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Insomnia: Causes, symptoms, and treatments



Insomnia is a sleep disorder that regularly affects millions of people worldwide. In short, individuals with insomnia find it difficult to fall asleep or stay asleep. The effects can be devastating.


Insomnia commonly leads to daytime sleepiness, lethargy, and a general feeling of being unwell, both mentally and physically. Mood swings, irritability, and anxiety are common associated symptoms.



Here, we will discuss what insomnia is, its causes, symptoms, diagnosis, and possible treatments.



1.Contents of this article:

2.What is insomnia?
4.Signs and symptoms
6.Who gets insomnia?
7.Tests and diagnosis



What is insomnia?


Insomnia includes a wide range of sleeping disorders, from lack of sleep quality to lack of sleep quantity. Insomnia is commonly separated into three types:



*Transient insomnia – occurs when symptoms last up to three nights.

*Acute insomnia – also called short-term insomnia. Symptoms persist for several weeks.

*Chronic insomnia – this type lasts for months, and sometimes years.


According to the National Institutes of Health, the majority of chronic insomnia cases are side effects resulting from another primary problem.


Insomnia can affect people of any age; it is more common in adult females than adult males. The sleeping disorder can undermine school and work performance, as well as contributing to obesity, anxiety, depression, irritability, concentration problems, memory problems, poor immune system function, and reduced reaction time.



Insomnia has also been associated with a higher risk of developing chronic diseases. According to the National Sleep Foundation, 30-40 percent of American adults report that they have had symptoms of insomnia within the last 12 months, and 10-15 percent of adults claim to have chronic insomnia.



Causes of insomnia


Insomnia can be caused by physical and psychological factors. There is sometimes an underlying medical condition that causes chronic insomnia, while transient insomnia may be due to a recent event or occurrence. Insomnia is commonly caused by:

  • Disruptions in circadian rhythm – jet lag, job shift changes, high altitudes, environmental noise, extreme heat or cold.
  • Psychological issues – bipolar disorder, depression, anxiety disorders, or psychotic disorders.
  • Medical conditions – chronic pain, chronic fatigue syndrome, congestive heart failure, angina, acid-reflux disease (GERD), chronic obstructive pulmonary disease, asthma, sleep apnea, Parkinson’s and Alzheimer’s diseases, hyperthyroidism, arthritis, brain lesions, tumors, stroke.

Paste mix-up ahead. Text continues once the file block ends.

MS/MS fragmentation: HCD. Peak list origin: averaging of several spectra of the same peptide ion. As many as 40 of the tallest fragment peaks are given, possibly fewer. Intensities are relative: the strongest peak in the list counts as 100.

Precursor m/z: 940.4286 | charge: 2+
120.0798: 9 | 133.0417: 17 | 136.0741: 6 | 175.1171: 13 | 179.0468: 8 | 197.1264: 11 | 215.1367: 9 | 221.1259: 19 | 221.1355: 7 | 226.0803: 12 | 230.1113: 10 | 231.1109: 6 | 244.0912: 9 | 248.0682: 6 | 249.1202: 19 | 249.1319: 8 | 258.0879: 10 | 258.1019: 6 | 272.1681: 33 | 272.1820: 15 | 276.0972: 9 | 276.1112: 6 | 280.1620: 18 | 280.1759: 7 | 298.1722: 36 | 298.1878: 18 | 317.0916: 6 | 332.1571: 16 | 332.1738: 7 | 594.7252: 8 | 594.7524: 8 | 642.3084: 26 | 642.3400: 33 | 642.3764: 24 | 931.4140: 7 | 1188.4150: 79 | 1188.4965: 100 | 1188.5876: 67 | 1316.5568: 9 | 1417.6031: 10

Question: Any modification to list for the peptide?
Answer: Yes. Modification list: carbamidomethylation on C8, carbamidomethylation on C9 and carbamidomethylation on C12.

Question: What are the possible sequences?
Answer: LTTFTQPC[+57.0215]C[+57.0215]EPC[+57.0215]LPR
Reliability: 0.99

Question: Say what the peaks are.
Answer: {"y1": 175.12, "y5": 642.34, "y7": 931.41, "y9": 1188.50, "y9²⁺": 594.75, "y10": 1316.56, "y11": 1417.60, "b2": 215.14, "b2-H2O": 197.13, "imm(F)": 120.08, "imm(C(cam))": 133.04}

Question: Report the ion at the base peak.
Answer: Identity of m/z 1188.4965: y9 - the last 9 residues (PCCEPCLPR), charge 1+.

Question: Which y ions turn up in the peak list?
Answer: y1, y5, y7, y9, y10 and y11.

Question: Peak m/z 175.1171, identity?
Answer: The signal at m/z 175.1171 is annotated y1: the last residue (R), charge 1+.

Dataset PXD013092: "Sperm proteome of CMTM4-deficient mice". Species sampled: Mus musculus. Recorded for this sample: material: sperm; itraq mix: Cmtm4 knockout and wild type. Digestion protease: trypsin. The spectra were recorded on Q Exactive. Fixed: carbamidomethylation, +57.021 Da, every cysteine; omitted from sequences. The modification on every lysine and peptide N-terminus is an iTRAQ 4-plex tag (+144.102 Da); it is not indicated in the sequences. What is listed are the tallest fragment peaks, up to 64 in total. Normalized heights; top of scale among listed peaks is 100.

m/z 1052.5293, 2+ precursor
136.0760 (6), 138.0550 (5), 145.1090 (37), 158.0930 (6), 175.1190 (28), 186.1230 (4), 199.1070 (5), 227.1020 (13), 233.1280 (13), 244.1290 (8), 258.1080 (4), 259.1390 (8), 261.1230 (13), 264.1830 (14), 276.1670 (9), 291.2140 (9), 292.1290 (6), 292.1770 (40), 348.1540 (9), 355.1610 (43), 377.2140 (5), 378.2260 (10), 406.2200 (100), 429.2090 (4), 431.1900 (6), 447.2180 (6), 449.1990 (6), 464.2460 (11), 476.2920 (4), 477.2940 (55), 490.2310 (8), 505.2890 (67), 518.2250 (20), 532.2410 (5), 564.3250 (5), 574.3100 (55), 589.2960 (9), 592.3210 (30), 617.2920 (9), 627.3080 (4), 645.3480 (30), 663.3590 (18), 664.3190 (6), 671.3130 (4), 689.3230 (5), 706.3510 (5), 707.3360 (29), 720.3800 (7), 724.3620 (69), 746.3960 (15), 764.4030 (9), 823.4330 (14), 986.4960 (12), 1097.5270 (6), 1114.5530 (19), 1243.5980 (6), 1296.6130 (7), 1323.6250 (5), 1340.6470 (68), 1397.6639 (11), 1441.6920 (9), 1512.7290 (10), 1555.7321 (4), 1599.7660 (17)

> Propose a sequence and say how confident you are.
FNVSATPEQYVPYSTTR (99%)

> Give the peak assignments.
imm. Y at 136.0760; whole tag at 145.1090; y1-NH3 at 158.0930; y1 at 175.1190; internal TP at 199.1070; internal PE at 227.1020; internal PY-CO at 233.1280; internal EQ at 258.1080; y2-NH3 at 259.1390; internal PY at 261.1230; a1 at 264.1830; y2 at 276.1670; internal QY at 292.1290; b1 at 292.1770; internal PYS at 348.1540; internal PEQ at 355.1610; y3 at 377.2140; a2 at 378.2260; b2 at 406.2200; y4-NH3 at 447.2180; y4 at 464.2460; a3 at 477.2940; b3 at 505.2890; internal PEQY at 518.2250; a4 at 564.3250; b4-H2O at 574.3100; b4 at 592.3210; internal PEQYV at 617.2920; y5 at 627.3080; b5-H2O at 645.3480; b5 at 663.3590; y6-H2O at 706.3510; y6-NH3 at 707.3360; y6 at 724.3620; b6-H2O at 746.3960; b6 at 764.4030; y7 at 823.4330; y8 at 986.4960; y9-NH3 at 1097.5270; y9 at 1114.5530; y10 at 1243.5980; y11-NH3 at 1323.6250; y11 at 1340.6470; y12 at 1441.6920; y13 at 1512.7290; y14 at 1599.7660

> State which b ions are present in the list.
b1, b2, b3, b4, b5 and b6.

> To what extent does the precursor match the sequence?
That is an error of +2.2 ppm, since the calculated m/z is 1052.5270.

• Hormones – estrogen, hormone shifts during menstruation.
  • Other factors – sleeping next to a snoring partner, parasites, genetic conditions, overactive mind, pregnancy.



Media technology in the bedroom



Several small studies in adults and children have suggested that an exposure to light from televisions and smartphones prior to going to sleep can affect natural melatonin levels and lead to increased time to sleep.



In addition, a study conducted by Rensselaer Polytechnic Institute found that backlit tablet computers can affect sleep patterns. These studies suggest that technology in the bedroom can worsen insomnia, leading to more complications.





According to the American Association of Retired Persons (AARP), the following medications can cause insomnia in some patients:



alpha blockers
beta blockers
SSRI antidepressants
ACE inhibitors
ARBs (angiotensin II-receptor blockers)
cholinesterase inhibitors
second generation (non-sedating) H1 agonists



Signs and symptoms of insomnia



Insomnia itself may be a symptom of an underlying medical condition. However, there are many signs and symptoms that are associated with insomnia:



Difficulty falling asleep at night.
Waking during the night.
Waking earlier than desired.
Still feeling tired after a night’s sleep.
Daytime fatigue or sleepiness.
Irritability, depression, or anxiety.
Poor concentration and focus.
Being uncoordinated, an increase in errors or accidents.
Tension headaches (feels like a tight band around head).
Difficulty socializing.
Gastrointestinal symptoms.
Worrying about sleeping.



Sleep deprivation can cause other symptoms. The afflicted person may wake up not feeling fully awake and refreshed, and may have a sensation of tiredness and sleepiness throughout the day.



Having problems concentrating and focusing on tasks is common for people with insomnia. According to the National Heart, Lung, and Blood Institute, 20 percent of non-alcohol related car crash injuries are caused by driver sleepiness.